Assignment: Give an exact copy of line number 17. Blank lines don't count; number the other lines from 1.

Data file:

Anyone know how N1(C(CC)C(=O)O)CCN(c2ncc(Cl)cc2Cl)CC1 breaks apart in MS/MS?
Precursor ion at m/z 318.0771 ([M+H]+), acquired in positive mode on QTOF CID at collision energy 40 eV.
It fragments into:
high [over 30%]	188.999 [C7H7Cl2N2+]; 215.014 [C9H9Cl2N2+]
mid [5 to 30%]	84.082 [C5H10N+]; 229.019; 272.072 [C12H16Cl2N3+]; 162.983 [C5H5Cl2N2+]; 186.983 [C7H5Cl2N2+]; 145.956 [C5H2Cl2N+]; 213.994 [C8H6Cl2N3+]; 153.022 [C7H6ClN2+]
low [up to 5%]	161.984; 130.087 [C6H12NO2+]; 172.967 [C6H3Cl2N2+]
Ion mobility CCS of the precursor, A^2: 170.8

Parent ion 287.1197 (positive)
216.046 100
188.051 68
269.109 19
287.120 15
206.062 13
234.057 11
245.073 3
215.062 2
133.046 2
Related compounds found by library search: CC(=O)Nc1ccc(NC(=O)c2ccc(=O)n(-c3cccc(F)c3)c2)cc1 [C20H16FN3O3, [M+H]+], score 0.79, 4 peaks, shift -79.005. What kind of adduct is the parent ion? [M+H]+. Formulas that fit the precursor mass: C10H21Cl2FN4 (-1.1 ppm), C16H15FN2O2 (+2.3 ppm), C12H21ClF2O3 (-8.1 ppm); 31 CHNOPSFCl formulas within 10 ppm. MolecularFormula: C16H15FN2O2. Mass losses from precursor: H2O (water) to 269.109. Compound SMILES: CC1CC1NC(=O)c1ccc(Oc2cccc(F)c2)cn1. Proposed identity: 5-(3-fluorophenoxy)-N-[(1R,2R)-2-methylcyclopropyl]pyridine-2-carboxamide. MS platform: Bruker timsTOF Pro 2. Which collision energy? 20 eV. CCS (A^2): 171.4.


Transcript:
133.046 2